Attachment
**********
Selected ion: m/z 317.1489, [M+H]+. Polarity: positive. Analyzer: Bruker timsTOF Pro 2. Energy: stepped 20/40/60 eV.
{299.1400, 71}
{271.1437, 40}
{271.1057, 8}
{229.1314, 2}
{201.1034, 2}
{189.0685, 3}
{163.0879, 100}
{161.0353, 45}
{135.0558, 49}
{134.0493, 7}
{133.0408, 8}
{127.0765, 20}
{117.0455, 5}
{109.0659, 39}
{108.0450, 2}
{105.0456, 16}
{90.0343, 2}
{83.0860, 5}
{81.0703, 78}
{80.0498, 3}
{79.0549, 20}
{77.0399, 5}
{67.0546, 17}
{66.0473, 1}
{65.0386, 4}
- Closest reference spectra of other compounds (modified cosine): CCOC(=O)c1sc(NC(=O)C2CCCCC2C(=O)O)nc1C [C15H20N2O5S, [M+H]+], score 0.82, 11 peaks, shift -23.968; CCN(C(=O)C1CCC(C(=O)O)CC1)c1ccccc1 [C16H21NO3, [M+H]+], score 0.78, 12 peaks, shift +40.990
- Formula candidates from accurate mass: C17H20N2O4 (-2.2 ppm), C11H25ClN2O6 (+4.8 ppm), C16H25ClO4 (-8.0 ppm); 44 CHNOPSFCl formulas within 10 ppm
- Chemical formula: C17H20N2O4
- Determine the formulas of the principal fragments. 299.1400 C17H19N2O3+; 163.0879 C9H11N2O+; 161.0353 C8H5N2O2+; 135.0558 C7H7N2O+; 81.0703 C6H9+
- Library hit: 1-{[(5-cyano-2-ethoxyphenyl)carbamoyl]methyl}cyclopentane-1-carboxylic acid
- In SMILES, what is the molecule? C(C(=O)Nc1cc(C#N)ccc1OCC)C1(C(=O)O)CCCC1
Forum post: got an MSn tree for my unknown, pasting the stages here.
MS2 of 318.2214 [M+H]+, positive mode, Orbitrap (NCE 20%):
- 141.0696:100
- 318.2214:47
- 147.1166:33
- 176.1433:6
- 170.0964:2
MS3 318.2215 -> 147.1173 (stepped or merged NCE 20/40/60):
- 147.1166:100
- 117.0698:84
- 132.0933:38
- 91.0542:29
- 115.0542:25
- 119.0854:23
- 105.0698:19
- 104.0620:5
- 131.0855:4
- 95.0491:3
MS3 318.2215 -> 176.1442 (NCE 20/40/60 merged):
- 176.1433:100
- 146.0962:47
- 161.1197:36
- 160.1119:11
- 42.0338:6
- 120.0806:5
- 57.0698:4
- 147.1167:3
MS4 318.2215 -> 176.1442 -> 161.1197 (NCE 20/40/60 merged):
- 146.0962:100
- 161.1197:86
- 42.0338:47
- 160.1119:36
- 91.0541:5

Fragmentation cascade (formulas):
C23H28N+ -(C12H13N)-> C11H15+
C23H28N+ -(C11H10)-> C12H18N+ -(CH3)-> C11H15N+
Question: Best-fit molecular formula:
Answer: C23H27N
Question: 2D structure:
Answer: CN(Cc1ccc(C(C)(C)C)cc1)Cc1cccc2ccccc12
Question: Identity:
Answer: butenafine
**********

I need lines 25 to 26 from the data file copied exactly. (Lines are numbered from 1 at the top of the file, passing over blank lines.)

{66.0473, 1}
{65.0386, 4}